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    Move Forward Guide

    Physical Therapist's Guide to Peripheral Neuropathy

    Peripheral neuropathy (PN) is a condition affecting the nerves of the body that results from nerve damage or disease. PN leads to alterations in sensation and movement and can cause pain. It also may be associated with other disease processes, such as diabetes. Although the symptoms of PN can cause discomfort and loss of function, there is evidence that PN may improve over time. Treatment by a physical therapist can help reduce symptoms and improve an individual's quality of life.


     

    What is Peripheal Neuropathy?

    PN is a condition that affects the nerves of your body. It is generally classified by the number of nerves affected, the type of nerve cells affected, or the process affecting the nerves.

    Common classifications of PN include:

    • Mononeuropathy. This is a condition only affecting 1 nerve. It is often a result of the compression of a nerve, which creates an onset of symptoms. Carpal tunnel syndrome is an example of a mononeuropathy, in which compression of the median nerve in the arm results in altered sensation, pain, and weakness.
    • Polyneuropathy. This is a condition affecting many nerves and is generally a result of a disease process that affects the entire body, such as diabetes. This type of PN can result in an individual experiencing symptoms in various body parts, on both sides of the body.

      It has been estimated that diabetic peripheral neuropathy affects approximately 12% to 50% of those with Type 2 diabetes. It has been predicted that 439 million people worldwide will develop diabetes by the year 2030, and 236 million will experience associated PN.
    • Neuritis: This is a condition that results from inflammation of a nerve. There are many causes of this type of PN, including infection, injury, or exposure to chemicals.
     

    How Does it Feel?

    To understand symptoms of PN, we must first understand that nerves have influence over 2 primary functions, and with PN, these functions may be altered: (1) sensation, and (2) movement.

    People with PN may experience:

    • Numbness and tingling, starting in the feet and hands, and eventually spreading up the limbs (in polyneuropathy).
    • Loss or absence of sensation (the ability to sense contact with outside objects).
    • Pain, often described as burning, sharp, or "electric-like."
    • Increased sensitivity to light touch.
    • Clumsiness or decreased coordination in the affected limb(s).
    • Weakness or paralysis in the muscles or parts of the body affected by the nerve or nerves.
    • Bowel or bladder changes (nerves controlling these functions may be affected).
    • Temperature intolerances (generally to heat).
    • Decreased ability to participate in normal functional activities.
     

    How Is It Diagnosed?

    A thorough examination by a medical professional will help determine if you have symptoms of PN. There are several methods and tests a clinician may use to make a diagnosis, such as testing your reflexes, sensation, and muscle strength.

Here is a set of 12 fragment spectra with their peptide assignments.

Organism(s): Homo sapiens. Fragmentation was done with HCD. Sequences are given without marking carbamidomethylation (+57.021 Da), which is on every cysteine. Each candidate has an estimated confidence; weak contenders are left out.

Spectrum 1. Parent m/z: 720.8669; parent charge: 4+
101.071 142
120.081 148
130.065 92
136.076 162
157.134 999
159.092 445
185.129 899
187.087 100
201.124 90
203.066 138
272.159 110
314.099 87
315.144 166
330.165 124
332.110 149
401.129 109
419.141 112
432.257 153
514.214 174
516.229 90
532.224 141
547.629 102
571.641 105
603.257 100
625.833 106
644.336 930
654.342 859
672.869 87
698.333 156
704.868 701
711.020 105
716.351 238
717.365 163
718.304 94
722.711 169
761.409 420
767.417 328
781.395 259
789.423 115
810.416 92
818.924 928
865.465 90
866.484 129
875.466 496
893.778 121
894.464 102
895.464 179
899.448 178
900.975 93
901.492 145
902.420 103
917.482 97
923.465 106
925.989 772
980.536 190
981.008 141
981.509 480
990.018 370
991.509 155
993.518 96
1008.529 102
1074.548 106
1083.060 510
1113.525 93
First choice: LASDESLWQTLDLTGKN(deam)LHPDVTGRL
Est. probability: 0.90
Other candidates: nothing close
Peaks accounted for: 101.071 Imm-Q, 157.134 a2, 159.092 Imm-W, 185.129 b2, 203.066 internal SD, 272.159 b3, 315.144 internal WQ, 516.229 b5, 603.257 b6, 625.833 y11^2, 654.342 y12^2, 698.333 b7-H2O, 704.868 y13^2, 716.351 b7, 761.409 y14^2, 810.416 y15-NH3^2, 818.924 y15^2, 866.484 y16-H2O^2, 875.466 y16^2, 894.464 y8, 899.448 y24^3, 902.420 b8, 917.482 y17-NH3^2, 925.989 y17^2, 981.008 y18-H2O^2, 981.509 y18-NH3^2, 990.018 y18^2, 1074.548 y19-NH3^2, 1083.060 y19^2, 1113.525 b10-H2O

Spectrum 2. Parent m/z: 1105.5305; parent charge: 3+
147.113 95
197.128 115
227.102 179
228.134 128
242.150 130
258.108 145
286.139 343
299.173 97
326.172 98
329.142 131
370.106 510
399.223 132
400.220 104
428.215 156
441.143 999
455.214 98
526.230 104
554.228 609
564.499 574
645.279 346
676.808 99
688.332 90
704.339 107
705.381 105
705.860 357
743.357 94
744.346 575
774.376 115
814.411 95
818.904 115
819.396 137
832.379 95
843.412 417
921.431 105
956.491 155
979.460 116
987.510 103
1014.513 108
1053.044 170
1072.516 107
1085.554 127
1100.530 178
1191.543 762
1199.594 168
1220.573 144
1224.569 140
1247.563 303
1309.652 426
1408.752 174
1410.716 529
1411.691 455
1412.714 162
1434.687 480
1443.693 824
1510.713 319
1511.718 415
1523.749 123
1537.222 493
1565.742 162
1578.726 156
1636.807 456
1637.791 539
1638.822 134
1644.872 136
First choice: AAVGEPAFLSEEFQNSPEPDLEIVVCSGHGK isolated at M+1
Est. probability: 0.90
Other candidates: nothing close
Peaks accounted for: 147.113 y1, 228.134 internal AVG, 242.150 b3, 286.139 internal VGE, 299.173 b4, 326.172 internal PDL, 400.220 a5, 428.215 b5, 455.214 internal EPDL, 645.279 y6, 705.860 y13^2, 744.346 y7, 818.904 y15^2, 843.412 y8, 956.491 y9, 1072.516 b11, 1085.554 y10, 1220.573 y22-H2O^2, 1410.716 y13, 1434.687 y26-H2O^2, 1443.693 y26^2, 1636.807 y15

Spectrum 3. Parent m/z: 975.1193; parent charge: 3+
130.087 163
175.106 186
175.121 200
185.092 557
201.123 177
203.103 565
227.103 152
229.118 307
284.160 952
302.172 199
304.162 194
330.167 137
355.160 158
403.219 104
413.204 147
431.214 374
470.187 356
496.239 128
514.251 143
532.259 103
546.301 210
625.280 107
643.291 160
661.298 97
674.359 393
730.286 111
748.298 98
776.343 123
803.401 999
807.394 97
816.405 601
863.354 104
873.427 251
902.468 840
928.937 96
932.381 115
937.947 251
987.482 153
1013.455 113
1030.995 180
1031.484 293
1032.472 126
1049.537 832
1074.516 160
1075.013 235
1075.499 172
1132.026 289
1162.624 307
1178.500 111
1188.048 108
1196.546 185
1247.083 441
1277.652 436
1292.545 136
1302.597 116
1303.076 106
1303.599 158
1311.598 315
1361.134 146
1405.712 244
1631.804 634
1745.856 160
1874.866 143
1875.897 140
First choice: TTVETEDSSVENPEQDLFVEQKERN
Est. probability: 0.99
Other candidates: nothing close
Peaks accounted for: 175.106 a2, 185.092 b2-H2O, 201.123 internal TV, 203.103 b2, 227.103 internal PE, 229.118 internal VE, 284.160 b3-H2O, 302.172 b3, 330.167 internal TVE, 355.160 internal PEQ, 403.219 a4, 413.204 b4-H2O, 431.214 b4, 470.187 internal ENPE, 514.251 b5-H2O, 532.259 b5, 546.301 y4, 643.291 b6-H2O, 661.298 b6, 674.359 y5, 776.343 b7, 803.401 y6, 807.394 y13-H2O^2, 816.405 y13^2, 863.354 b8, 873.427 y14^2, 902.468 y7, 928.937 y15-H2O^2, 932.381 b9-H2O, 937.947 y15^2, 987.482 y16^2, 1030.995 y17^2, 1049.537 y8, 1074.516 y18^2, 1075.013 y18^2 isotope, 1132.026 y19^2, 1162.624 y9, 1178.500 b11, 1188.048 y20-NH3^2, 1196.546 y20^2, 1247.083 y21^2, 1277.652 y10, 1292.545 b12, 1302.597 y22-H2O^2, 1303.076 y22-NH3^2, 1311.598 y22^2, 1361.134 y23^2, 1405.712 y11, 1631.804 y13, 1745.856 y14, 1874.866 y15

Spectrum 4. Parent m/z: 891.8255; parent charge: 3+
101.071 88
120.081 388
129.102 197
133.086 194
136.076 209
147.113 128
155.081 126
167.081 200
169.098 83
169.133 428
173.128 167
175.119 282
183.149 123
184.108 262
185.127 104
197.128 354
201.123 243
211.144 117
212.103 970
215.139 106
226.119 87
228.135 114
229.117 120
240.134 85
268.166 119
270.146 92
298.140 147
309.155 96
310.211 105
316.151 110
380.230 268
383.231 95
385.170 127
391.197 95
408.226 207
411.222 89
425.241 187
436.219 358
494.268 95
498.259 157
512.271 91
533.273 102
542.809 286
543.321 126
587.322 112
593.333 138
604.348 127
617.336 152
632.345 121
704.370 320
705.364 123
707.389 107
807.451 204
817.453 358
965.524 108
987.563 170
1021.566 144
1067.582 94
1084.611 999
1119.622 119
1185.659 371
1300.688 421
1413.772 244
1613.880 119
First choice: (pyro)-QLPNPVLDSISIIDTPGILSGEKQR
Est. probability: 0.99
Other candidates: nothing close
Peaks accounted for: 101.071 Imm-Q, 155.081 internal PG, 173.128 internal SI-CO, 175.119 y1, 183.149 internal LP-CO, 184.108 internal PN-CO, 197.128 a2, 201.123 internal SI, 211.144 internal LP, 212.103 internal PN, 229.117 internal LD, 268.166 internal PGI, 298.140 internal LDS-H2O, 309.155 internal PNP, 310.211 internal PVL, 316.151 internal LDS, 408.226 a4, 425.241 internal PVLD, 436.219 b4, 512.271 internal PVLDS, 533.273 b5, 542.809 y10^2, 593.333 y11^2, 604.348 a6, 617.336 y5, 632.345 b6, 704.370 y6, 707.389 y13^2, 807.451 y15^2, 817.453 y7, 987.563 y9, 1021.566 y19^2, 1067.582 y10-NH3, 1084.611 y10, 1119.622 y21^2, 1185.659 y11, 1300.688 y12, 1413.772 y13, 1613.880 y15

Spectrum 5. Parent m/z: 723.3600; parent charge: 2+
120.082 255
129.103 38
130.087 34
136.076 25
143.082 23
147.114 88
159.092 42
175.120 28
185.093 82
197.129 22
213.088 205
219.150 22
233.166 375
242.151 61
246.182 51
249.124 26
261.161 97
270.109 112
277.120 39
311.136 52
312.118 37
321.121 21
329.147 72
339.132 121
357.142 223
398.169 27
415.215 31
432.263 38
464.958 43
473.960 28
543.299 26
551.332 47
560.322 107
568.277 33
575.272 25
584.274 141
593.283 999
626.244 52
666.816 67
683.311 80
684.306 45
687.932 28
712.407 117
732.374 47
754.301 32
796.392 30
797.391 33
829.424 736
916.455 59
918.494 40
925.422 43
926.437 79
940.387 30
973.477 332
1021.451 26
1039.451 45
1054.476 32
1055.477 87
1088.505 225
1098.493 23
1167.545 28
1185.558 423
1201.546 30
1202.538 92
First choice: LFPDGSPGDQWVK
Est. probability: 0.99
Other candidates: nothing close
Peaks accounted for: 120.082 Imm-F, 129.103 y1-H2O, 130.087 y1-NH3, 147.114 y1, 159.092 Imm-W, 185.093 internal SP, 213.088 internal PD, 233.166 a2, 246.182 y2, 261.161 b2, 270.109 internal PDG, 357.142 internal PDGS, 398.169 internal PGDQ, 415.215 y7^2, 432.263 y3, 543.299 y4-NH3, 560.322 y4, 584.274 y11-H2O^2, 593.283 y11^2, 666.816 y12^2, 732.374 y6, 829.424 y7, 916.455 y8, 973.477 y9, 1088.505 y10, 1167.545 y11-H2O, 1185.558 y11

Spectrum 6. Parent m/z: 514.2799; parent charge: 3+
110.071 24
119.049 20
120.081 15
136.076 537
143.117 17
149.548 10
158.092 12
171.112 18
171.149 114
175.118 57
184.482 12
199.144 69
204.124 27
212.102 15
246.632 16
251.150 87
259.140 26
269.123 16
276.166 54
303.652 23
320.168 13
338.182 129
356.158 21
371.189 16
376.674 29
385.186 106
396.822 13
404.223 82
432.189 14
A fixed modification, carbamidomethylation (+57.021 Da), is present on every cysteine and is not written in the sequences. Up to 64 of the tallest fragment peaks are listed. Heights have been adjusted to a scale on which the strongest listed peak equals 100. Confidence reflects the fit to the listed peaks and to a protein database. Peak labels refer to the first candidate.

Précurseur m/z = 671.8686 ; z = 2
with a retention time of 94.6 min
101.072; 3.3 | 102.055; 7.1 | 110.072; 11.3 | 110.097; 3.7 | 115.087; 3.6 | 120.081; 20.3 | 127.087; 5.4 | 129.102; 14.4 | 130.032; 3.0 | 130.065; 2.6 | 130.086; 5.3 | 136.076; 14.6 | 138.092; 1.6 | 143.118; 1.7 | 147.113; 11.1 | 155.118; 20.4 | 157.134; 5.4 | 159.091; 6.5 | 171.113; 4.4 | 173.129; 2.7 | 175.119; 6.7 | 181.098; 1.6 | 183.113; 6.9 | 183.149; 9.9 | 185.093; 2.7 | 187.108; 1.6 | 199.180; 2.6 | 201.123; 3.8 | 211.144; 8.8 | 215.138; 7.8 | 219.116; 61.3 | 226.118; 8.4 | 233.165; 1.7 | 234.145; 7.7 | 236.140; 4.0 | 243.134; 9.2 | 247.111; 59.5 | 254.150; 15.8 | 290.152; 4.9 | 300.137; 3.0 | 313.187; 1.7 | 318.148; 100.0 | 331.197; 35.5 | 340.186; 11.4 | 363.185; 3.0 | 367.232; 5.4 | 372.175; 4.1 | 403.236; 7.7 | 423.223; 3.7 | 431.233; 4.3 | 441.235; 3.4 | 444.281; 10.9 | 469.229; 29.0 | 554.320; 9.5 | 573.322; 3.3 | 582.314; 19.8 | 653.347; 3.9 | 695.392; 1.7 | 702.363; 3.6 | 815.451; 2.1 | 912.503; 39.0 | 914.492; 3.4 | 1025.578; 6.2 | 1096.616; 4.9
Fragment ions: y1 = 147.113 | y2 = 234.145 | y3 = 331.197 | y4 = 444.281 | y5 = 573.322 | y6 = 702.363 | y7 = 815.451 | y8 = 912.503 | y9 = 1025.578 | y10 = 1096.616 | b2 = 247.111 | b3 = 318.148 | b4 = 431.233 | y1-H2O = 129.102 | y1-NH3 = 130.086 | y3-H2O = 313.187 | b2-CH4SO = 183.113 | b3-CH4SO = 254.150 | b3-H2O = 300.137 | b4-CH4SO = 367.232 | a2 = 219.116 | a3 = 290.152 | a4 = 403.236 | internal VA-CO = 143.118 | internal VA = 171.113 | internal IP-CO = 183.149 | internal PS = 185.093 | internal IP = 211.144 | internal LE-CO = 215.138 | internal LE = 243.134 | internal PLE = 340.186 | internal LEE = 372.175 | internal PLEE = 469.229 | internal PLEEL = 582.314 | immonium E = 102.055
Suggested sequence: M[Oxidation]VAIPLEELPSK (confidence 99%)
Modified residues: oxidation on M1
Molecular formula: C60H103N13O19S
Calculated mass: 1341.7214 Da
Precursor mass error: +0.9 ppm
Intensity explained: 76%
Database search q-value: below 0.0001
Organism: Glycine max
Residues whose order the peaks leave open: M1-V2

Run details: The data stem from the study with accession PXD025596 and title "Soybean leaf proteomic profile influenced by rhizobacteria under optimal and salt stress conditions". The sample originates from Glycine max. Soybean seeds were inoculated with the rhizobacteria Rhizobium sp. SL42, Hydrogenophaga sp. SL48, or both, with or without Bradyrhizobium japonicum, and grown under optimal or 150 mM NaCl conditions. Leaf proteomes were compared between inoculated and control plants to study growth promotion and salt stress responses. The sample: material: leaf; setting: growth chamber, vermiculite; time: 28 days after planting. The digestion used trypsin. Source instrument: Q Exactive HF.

If you have suspected symptoms, your physician may also order blood work, diagnostic imaging (such as MRI), or nerve conduction testing. These tests are generally ordered based on the suspected origin of symptoms.

     

    How Can a Physical Therapist Help?

    Physical therapists play a vital role in helping individuals improve and maintain functions that may be limited by PN. Your physical therapist will work with you to develop a treatment plan to help address your specific needs and goals.

    Because the cause, type, and symptoms of PN can all vary, the approach to care will also vary. Your physical therapist may provide the following recommendations and care:

    Nerve Gliding Activities. Your physical therapist can show you effective exercises that move and "glide" your nerves. Nerve gliding focuses on allowing the nerves to move more easily as you bend and straighten your joints. This therapy can help manage mononeuropathies.

    Moderate-Intensity Exercise. Your physical therapist may recommend moderate-intensity exercises to help improve your strength and physical function.

    Balance and Coordination Activities. Your physical therapist may work on strategies to improve your balance and coordination, both of which may be altered by PN. Improving balance and coordination can help decrease your risk of falling.

    Education. Your physical therapist may educate you on how to safely manage PN. Your education will vary based on your individual needs, and may focus on improving your safety, preventing further complications, and finding alternative ways to perform certain tasks.

     

    Can this Injury or Condition be Prevented?

    Because there are many conditions associated with PN, such as diabetes, some basic lifestyle modifications can help reduce the risk of its development. PN currently affects approximately 3% to 4% of individuals over the age of 55 in the United States. That rate increases substantially in individuals with associated disorders, such as diabetes.

    Maintaining an active, healthy lifestyle with routine checkups by your physical therapist, may help reduce your risk of developing certain types of PN and the complications associated with it. Your physical therapist is trained to notice any changes in factors, such as your strength, sensation, and functional ability that could suggest development of PN.

     

    Real Life Experiences